Vitamin P: How Flavonoids Benefit Your Health

Pink pills forming shape to P alphabet on wood background
NatchaS / Getty Images

If vitamin P doesn't sound familiar, that's because it's an outdated term—and not actually a vitamin, or an individual substance, at all. "Vitamin P" is the name once used to described a group of plant-based substances we now know as flavonoids or bioflavonoids. When you’re eating a salad with colorful plant foods, you’re getting a dose of vitamin P.

Scientists have identified over 5000 different kinds of flavonoids, says Sonya Angelone, MS, RDN, CLT, of the Academy of Nutrition and Dietetics. These flavonoids contain powerful phytonutrients (plant nutrients) and antioxidants. They provide color to attract pollinating insects and protect the plant against natural predators like bacteria, fungi, and pests. Phytonutrients give robust flavors to the plant foods you consume, and offer you some of the same protections that they provide for the plants.

While flavonoids aren’t vitamins, they offer many health benefits for the human body, says Angelone. Ongoing research continues to reveal new flavonoids beneficial to health improvement and disease prevention.

Health Benefits of Flavonoids

Flavonoids don’t prevent disease like vitamin C prevents rickets, according to Angelone. Rather, they contribute to optimal health and chronic disease prevention.

Antioxidant Properties

Everyday living can have a negative impact on your health. Free radicals are produced when your body uses oxygen to convert food to energy. More free radicals enter your system from smoking, water pollution, and illness. Free radicals are basically unstable atoms in your body experiencing oxidative stress. Oxidative stress can damage the cells in your body, cause inflammation, and increase your risk of disease and aging.

Flavonoids are powerful antioxidants. They help your body deal with oxidative stress by detoxifying tissue-damaging chemicals. Flavonoids are associated with preventing chronic diseases like cardiovascular disease, cancer, and diabetes, says Angelone.

Anti-Inflammatory Properties

A study published in the journal Food and Function examined the anti-inflammatory activity of natural dietary flavonoids. It showed that chronic inflammation was linked to an increased risk of cancer, neurological disease, metabolic disorder, and cardiovascular disease. Results demonstrated that controlling inflammation by consuming phytochemicals can be an important part of disease prevention.

The research found that flavonoids reduce inflammatory molecule production and diminished the recruitment and activation of inflammatory cells. They also help regulate cellular function and promote antioxidant activity in the body. Flavonoids can also support the immune and circulatory systems.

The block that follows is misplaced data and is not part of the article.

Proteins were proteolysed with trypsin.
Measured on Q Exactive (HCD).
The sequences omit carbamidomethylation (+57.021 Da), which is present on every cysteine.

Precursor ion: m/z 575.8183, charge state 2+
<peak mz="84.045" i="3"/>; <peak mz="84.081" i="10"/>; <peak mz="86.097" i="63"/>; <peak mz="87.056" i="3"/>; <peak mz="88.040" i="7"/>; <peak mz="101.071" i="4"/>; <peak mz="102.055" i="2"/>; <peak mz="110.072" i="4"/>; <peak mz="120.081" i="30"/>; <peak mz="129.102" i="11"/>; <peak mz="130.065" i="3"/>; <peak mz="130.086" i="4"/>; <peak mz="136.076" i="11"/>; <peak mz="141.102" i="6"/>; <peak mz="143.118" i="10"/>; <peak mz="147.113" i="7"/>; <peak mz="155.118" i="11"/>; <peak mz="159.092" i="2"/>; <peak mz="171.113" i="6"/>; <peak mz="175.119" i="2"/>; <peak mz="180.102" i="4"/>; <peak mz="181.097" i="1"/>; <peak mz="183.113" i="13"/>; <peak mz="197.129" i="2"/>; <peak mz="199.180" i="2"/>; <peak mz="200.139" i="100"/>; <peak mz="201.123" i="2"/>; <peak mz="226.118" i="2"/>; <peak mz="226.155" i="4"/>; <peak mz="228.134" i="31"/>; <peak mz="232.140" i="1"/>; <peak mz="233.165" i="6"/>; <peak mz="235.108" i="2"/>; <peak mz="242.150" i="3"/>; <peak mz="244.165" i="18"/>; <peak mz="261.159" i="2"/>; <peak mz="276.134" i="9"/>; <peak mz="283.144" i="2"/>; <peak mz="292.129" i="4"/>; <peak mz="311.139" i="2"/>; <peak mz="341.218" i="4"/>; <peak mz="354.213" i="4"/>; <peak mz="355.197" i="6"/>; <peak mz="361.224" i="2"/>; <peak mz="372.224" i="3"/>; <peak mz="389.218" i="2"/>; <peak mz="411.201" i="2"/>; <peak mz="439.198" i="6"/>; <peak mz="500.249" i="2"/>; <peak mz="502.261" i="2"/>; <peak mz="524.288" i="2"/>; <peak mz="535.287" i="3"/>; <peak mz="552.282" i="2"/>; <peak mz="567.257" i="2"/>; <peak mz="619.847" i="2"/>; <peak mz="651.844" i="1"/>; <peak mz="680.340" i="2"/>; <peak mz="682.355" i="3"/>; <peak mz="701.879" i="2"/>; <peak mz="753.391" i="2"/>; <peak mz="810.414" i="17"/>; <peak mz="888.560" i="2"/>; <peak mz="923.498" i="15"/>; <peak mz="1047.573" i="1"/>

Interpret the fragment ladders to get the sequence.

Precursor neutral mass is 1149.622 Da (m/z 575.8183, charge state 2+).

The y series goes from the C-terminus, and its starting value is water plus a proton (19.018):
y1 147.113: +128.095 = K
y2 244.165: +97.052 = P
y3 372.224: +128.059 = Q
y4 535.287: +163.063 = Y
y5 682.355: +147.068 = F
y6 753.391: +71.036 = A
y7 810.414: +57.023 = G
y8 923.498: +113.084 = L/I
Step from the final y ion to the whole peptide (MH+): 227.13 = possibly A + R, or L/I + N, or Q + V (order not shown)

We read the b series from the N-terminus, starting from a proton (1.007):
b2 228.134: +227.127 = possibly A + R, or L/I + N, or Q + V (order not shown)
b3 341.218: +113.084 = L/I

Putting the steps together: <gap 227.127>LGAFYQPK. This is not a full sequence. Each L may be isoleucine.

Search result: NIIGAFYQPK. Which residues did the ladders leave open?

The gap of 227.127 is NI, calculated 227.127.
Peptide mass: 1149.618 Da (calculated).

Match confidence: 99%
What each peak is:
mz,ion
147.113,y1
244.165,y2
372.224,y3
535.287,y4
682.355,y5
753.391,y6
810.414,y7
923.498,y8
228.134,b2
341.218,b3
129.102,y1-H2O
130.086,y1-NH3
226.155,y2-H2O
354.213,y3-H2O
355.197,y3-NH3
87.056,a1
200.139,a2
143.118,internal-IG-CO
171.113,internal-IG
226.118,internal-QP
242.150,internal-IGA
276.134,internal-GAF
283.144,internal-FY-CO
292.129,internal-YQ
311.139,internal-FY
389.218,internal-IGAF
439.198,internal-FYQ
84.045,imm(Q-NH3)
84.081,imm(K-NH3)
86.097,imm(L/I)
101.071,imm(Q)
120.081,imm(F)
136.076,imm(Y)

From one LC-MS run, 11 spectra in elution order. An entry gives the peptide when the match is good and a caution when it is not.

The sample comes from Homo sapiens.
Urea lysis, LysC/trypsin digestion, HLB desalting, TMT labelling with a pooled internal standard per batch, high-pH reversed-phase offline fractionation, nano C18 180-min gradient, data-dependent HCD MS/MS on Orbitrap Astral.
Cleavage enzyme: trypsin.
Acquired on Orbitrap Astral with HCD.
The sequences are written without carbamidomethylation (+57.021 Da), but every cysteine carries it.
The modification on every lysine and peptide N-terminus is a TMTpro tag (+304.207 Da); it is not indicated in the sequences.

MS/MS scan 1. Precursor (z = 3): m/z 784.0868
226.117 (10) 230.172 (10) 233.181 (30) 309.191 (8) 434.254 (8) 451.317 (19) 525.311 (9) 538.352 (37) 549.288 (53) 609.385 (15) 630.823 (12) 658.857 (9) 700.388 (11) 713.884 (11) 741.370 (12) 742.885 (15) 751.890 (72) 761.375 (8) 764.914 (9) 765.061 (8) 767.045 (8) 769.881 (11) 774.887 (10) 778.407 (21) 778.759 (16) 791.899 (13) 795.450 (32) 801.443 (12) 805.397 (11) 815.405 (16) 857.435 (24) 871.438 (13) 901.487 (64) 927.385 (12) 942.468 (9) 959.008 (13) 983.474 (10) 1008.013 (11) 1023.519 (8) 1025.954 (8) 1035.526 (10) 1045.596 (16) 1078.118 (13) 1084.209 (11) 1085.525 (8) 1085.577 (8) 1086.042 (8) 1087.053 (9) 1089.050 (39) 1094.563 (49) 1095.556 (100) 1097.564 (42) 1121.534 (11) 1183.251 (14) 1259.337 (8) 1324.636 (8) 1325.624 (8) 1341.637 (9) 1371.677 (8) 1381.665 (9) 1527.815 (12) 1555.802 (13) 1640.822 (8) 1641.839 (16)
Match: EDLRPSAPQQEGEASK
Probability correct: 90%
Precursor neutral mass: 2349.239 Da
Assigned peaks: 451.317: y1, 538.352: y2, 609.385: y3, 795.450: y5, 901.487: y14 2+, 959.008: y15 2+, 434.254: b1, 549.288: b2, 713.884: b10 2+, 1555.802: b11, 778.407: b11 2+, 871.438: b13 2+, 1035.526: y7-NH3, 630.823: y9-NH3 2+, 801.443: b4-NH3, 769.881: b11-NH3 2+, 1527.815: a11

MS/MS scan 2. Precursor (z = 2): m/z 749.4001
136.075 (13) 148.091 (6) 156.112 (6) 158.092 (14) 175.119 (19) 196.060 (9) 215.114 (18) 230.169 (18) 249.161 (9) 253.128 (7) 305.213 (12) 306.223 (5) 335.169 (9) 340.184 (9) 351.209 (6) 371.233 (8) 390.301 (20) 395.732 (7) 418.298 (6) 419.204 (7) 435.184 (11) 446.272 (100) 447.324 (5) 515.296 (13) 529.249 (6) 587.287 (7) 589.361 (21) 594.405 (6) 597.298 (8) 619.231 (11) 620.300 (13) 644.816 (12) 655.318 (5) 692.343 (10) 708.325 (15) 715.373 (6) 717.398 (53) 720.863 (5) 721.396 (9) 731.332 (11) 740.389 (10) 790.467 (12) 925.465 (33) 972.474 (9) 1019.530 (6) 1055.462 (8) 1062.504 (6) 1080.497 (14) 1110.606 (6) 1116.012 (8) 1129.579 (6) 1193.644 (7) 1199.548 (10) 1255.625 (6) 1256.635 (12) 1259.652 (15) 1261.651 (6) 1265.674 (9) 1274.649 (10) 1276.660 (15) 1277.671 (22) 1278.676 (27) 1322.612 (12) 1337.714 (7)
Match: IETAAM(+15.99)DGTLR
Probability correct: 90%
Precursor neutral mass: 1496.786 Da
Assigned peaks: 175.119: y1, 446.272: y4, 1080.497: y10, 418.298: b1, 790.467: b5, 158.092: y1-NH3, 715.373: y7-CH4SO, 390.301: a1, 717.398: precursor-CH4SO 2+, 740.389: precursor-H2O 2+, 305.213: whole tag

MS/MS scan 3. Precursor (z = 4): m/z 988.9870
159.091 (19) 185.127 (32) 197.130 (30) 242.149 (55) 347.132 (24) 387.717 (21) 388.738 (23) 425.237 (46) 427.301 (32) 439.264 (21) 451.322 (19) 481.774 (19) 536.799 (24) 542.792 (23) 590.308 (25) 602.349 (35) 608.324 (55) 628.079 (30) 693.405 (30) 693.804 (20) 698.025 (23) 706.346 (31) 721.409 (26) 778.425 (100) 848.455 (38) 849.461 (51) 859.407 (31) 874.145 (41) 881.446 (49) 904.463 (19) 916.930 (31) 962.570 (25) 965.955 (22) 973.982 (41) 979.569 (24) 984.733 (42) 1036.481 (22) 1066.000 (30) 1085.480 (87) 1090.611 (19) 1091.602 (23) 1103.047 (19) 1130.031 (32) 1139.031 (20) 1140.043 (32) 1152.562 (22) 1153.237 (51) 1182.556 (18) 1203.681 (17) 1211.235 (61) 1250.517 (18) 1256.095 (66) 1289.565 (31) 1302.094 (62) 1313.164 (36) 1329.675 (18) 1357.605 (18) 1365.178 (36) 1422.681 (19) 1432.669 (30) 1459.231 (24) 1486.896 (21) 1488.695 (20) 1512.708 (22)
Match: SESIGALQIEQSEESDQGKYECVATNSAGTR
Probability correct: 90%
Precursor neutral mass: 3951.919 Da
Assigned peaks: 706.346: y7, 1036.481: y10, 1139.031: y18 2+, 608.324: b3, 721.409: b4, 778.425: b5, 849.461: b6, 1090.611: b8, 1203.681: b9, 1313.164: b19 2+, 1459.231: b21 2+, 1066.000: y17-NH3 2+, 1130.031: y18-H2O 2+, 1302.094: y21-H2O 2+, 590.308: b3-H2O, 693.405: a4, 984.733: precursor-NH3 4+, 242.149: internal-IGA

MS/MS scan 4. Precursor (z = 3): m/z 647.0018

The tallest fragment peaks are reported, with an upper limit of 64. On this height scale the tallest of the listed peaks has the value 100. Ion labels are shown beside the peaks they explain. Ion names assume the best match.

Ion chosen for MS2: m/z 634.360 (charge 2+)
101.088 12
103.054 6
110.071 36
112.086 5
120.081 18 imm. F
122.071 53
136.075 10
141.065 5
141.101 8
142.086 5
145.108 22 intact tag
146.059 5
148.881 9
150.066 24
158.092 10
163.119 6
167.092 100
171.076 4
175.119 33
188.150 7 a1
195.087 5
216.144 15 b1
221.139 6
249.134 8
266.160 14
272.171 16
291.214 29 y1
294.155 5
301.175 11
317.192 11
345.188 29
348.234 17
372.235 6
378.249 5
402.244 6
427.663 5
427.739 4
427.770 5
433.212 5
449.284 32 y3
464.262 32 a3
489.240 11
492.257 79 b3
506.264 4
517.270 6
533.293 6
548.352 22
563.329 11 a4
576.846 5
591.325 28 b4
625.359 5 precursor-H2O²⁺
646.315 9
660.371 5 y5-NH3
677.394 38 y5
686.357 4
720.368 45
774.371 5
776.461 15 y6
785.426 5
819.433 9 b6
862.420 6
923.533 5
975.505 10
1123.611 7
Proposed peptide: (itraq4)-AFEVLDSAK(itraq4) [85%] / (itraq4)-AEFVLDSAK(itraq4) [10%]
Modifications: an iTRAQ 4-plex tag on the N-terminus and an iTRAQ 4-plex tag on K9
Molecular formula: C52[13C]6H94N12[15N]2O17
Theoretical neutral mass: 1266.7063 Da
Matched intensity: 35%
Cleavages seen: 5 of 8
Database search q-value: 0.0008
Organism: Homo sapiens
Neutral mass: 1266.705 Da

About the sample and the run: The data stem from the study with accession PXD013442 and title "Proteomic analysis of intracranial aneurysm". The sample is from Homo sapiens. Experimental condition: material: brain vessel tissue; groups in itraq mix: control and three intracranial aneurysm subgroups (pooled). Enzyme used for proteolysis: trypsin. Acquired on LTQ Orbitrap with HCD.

Sources of Bioflavonoids

Eating plenty of vegetables, fruits, and edible plants rich in flavonoids can help lower the risk of chronic diseases. By consuming a wide variety of plant foods, you can introduce many kinds of bioflavonoids into your body. They are found in foods and beverages like broccoli and other cruciferous vegetables, nuts, seeds, cacao, and green tea, according to Angelone. In particular:

  • Quercetin: You'll find quercetin in apples, citrus fruits, onions, berries, and other brightly colored fruits and vegetables. Quercetin, combined with green tea, may have powerful anti-cancer benefits. It’s considered the most abundant and active flavonoid, with strong antioxidant properties.
  • Catechins: These substances help create the color and flavor of plant foods. They are a potent antioxidant found most abundantly in green tea. Other rich sources of catechins include raspberries, dark chocolate, acai berries, and wine.
  • Anthocyanins: These bioflavonoids provide the rich color found in red, blue and purple berries, red cabbage, red and purple grapes, and red wine. Anthocyanins play a role in scavenging for free radicals and antioxidant protection.
  • Isoflavones (also known as soy isoflavones): This class of phytochemicals are also phytoestrogens (plant hormones). They provide antioxidant properties shown to reduce the risk of disease and cancer. Foods rich in isoflavones include soybeans, chickpeas, and other legumes.
  • Pycnogenols (also called proanthocyanidins): They contain very powerful antioxidant properties shown to offer significant cardiovascular protection and other health benefits. Plant food sources include grape seed, grape skin, cranberry, barley, rhubarb, cinnamon, and pine bark.
  • Green tea polyphenols: These compound make up approximately 30% of green tea by weight. The Camellia sinensis leaves are shown to have the highest concentration of antioxidant polyphenols. Among the three varieties (black, green, and oolong), green tea is shown to provide the most health benefits. Green tea polyphenols are associated with reduced risk of numerous types of cancers and decreased risk factors related to heart disease.

A Word From Verywell

Most fruits, vegetables, and herbs contain health-promoting vitamin P or flavonoids. Typically, the more colorful the food, the richer it is in various flavonoids. People who eat the typical American diet usually don’t eat enough flavonoids.

Most Americans get about 200 milligrams of flavonoids per day, and the greatest source is tea. But people who eat the recommended daily amount of fruits and vegetables (roughly, one and a half to two cups of fruit and two to three cups of veggies per day) are much more likely to consume more flavonoids and phytonutrients. While there is no specific recommendation for daily intake of flavonoids, it is always a good idea to include plenty of fruits and vegetables in your diet.

Was this page helpful?

Article Sources